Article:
Living Underground: "Dorothy" and "Decline" win the Golds
by Scott Petersen
It's past 3:00 am and a group of 20 or so filmmakers from the 5th Annual
Chicago Underground Film Festival (CUFF) are gathered for an after-party
at that most midwest and middle class of venues: a bowling alley.
Cutting a striking figure in his all-black garb and shock of red hair,
uber-underground New York filmmaker Nick Zedd steps up to Lane 1 at
Waveland Bowl and begins his approach. As he releases the ball, Zedd
slips, arching the black sphere beautifully six feet into the air. After
the ball returns to the wood floor with a few loud thuds, it putters
harmlessly into the gutter. Watching filmmakers bowl isn't a pretty
CUFF prides itself on being filmmaker-friendly and exhibiting films and
videos that end up orphaned or ignored by larger and more mainstream
fests. In recent years it has become increasingly difficult to
determine what the word "independent" actually means. Festival
Programmer Bryan Wendorf isn't any more specific about the definition of
underground: "If you think it's underground, it probably is."
Peter "Delinquent" Hall and Sarah "Mary Jane's Not a Virgin Anymore"
Jacobson were among several past CUFF participants who returned this
year to see old friends and have fun. Indie queen Jacobson loves the
atmosphere. "I always get re-energized at CUFF," she quipped. While
Hall came to Chicago partly to escape the emotional and physical
distress caused by his lawsuit against a former Internet service
Although CUFF programmed 1998 Sundance pics Iara Lee's "Modulations" and
Penelpe Spheeris' "The Decline of Western Civilization, Part III,"
other, lower-profile projects included no-budget czar Jim Sikora's "Rock
and Roll Punk," Anna Cimini's moody closing-night feature "Driver," John
Carluccio's nuts-and-bolts DJ, uh, make that turntablist' doc "Battle
Sounds," and "It Came from Washington, D.C.!" a slew of whacked shorts
curated by "Heavy Metal Parking Lot" co-creator Jeff Krulik.
Of the especially strong lineup of documentaries at this year's CUFF,
Wendorf said, "They connect to the reality of our day-to-day lives."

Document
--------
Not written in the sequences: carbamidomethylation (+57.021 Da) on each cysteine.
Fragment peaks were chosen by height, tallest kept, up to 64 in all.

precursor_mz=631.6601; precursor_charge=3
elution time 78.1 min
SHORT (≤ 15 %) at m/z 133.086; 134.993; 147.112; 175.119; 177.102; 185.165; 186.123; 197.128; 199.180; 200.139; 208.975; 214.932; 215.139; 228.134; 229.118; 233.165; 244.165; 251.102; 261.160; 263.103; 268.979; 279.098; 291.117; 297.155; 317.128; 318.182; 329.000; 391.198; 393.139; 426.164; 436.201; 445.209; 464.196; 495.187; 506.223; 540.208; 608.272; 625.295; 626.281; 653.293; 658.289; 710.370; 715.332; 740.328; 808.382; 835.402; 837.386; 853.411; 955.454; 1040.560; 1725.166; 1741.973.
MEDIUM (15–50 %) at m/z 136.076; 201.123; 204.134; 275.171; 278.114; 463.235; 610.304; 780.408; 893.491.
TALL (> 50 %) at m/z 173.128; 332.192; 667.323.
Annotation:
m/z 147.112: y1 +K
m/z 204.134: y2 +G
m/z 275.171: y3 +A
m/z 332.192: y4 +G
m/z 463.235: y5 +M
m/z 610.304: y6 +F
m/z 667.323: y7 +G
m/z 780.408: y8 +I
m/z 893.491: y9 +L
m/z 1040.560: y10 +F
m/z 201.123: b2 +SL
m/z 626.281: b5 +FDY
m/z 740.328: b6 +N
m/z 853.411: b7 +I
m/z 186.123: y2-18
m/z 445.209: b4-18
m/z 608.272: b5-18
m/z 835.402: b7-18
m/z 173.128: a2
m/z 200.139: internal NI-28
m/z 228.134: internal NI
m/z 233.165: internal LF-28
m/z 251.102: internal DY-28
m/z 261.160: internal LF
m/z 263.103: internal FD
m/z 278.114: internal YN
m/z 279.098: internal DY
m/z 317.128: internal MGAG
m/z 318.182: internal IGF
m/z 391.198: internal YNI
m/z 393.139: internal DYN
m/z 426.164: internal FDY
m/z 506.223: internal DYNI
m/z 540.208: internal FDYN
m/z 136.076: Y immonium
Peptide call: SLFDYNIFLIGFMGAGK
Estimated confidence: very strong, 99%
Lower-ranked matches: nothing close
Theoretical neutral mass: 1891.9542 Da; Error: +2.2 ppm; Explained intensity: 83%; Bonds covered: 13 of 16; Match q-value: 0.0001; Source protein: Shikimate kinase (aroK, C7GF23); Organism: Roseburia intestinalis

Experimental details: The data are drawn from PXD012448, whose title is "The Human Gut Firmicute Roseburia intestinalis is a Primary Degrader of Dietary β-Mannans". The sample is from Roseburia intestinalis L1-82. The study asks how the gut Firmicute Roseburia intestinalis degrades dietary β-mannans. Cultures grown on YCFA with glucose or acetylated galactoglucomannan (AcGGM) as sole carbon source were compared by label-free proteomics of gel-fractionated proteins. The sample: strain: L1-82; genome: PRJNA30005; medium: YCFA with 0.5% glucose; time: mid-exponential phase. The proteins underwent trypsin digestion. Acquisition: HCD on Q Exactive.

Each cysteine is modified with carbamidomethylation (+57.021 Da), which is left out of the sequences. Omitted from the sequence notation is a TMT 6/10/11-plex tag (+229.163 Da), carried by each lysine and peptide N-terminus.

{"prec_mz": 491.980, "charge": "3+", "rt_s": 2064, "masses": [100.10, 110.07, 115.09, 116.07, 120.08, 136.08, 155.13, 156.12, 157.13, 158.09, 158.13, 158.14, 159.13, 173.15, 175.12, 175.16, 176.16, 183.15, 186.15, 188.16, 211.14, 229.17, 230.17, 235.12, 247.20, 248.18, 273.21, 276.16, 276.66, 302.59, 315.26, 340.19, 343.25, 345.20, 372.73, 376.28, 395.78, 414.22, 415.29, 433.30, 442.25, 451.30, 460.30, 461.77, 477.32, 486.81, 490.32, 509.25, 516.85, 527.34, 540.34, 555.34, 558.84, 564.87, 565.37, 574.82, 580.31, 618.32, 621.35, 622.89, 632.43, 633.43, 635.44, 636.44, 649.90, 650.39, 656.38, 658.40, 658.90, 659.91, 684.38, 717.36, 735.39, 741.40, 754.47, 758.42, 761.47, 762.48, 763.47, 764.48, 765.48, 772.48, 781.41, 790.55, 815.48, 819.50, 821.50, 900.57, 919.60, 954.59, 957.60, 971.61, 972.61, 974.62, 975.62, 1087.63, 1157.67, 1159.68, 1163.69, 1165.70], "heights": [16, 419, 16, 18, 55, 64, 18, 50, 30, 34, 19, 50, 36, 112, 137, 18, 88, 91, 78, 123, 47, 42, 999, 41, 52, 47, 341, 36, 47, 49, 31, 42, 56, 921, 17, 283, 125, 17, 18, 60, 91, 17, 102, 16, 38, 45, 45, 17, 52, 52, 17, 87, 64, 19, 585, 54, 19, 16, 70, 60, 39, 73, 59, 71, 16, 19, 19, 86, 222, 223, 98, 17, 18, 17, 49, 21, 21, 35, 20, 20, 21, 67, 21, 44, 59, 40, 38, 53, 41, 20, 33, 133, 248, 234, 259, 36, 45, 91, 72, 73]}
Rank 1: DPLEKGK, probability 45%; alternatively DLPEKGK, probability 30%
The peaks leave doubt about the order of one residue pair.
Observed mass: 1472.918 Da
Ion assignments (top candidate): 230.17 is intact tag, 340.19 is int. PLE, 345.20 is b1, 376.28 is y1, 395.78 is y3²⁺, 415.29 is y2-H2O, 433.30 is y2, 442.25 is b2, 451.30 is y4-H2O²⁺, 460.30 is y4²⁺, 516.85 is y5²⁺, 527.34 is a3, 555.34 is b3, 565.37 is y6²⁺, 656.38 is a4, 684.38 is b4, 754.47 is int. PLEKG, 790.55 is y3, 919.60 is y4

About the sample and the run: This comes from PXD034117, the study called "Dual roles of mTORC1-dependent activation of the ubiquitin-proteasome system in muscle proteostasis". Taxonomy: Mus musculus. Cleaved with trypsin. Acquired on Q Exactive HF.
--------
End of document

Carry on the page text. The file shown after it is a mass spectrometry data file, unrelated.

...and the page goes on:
Theatrical distributors should get off their asses and pick up Phillip
Glau's endlessly entertaining "Circus Redickuless." Glau spent several
weeks on the road documenting this no-budget circus. Unfortunately,
running away to join this circus wasn't quite as romantic as the
participants might have wished. When asked when they would shower on
the road, Glau's response was succinct and matter-of-fact: "We didn't."
Glau, a free-lance electrician from Los Angeles, described his picture
as a "dirty movie about dirty people." With "Circus," Glau answers the
question of what happens when the story behind the circus becomes more
interesting than the actual event. Instead of just being a passive
observer, Glau unwittingly became the ring leader of a group of
malcontents, substance abusers, and one particularly distasteful, but
highly engaging, snake-oil salesman.
Spheeris' third installment of "The Decline of Western Civilization"
sold-out two screenings and supplied the festival's best unexpected
situation when a viewer criticized one of the film's gutterpunks.
Spheeris responded by blasting the audience member. "It was great
theater," chimed outgoing Festival Director Jay Bliznick, "You couldn't
ask for a better moment." All was forgiven, however, as Spheeris later
searched out the viewer and apologized. Apparently, the two agreed to
"Decline" itself is a quite depressing yet fascinating portrayal of a
group of LA punks. The film, unlike the two previous versions, focuses
less on the music than on the desperate and hopeless lifestyles of this
disaffected group. Outside the theatre, Spheeris mentioned that MTV
long ago adopted the fast-paced style of the first "Decline."
Ironically, some folks have asked her why her "Decline" movies "look
like MTV." While accepting her Gold Jury Prize for Best Documentary,